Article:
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The Caged Bird In Roman Life And Poetry; Metaphor, Cognition, And Value

The Caged Bird In Roman Life And Poetry; Metaphor, Cognition, And Value Abstract: This paper considers the domestic caged bird as a cultural artefact in Rome, identifying it as a specifically Roman phenomenon related to Roman habits of acquisition, collection, and display. It further considers the aesthetic aspects of the caged bird and how it impacted on social and mental space both directly and through the media of painting and literature. In this respect the caged bird is considered in relation to accessible metaphoric readings and to the physical and cognitive patterns of the house. Finally, the relationship of the caged bird to art and fashion is considered. http://www.deepdyve.com/assets/images/DeepDyve-Logo-lg.png Syllecta Classica Department of Classics @ the University of Iowa

The Caged Bird In Roman Life And Poetry; Metaphor, Cognition, And Value

Syllecta Classica , Volume 24 – May 17, 2013

The Caged Bird In Roman Life And Poetry; Metaphor, Cognition, And Value


: 105­123 THE CAGED BIRD IN ROMAN LIFE AND POETRY; METAPHOR, COGNITION, AND VALUE. Frederick M. A. Jones Abstract: This paper considers the domestic caged bird as a cultural artefact in Rome, identifying it as a specifically Roman phenomenon related to Roman habits of acquisition, collection, and display. It further considers the aesthetic aspects of the caged bird and how it impacted on social and mental space both directly and through the media of painting and literature. In this respect the caged bird is considered in relation to accessible metaphoric readings and to the physical and cognitive patterns of the house. Finally, the relationship of the caged bird to art and fashion is considered.* From the time of the late Republic there was a steep growth in the habit of collection and display among the Roman aristocracy (Beard 2008; Rutledge 2012). Military spoils and the proceeds of provinces fed luxury goods, crafted items, and artworks into Rome, and generated local production. The kinds of things that are collected and displayed ramify. Not only do we hear of Vedius' collection of glassware (Sen. de Ira 3.40), but also of the seemingly more outlandish collection and display of the bones of huge sea monsters and the weapons of the heroes collected by Augustus (Suet. Aug. 72), and curiosities such as Nero's water organ (Suet. Nero 42.1; cf. Dio 63.26.4).1 The domus and villa themselves * Versions of this paper were read at the London Latin Seminar, 11 February 2013 and at the Text and Topos Colloquium at Ertegun House, Oxford, 3 May 2013; I am grateful to all those present for questions and comments, and to Dr P.W. Freeman for comments on an earlier draft. See Townend (1973, 155­6; cf. also Ps.-Acro on Hor. Sat. 2.2.47; Dio 67.9 (Domitian); 59.5.5 (Caligula); SHA Heliogab. 11.2­5; although Juvenal's satiric account of Domitian's huge fish (Juv. 4) foregrounds the issue of its role as something to be eaten, Townend is surely...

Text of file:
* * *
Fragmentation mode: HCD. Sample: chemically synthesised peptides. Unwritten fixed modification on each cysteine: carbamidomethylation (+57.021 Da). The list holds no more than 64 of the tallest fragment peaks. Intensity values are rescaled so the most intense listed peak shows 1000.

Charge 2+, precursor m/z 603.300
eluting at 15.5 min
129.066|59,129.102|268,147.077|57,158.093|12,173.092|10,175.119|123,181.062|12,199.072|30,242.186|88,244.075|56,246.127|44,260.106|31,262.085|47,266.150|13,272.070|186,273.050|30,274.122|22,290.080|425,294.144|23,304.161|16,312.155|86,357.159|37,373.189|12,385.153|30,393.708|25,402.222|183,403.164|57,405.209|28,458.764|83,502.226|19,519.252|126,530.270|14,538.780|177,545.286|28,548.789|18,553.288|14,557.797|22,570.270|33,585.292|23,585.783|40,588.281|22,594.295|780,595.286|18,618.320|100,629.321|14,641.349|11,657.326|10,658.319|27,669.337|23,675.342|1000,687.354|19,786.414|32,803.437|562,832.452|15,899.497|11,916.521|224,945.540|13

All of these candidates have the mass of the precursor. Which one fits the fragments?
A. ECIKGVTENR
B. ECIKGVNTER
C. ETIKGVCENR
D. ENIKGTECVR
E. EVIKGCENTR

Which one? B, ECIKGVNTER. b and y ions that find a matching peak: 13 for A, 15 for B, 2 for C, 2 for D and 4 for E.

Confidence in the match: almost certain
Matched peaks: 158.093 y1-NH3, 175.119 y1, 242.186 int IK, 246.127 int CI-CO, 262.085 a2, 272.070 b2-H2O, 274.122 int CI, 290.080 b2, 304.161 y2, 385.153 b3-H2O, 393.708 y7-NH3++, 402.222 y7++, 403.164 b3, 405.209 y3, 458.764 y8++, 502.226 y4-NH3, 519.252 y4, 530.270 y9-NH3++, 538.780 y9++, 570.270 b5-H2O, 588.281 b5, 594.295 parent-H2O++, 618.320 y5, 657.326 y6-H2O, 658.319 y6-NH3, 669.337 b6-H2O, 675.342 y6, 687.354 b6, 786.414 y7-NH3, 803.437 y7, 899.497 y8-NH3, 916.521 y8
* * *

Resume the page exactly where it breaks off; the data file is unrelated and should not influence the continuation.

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Department of Classics @ the University of Iowa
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Copyright © The University of Iowa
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2160-5157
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Abstract

Abstract: This paper considers the domestic caged bird as a cultural artefact in Rome, identifying it as a specifically Roman phenomenon related to Roman habits of acquisition, collection, and display. It further considers the aesthetic aspects of the caged bird and how it impacted on social and mental space both directly and through the media of painting and literature. In this respect the caged bird is considered in relation to accessible metaphoric readings and to the physical and cognitive patterns of the house. Finally, the relationship of the caged bird to art and fashion is considered.

Journal

Syllecta ClassicaDepartment of Classics @ the University of Iowa

Published: May 17, 2013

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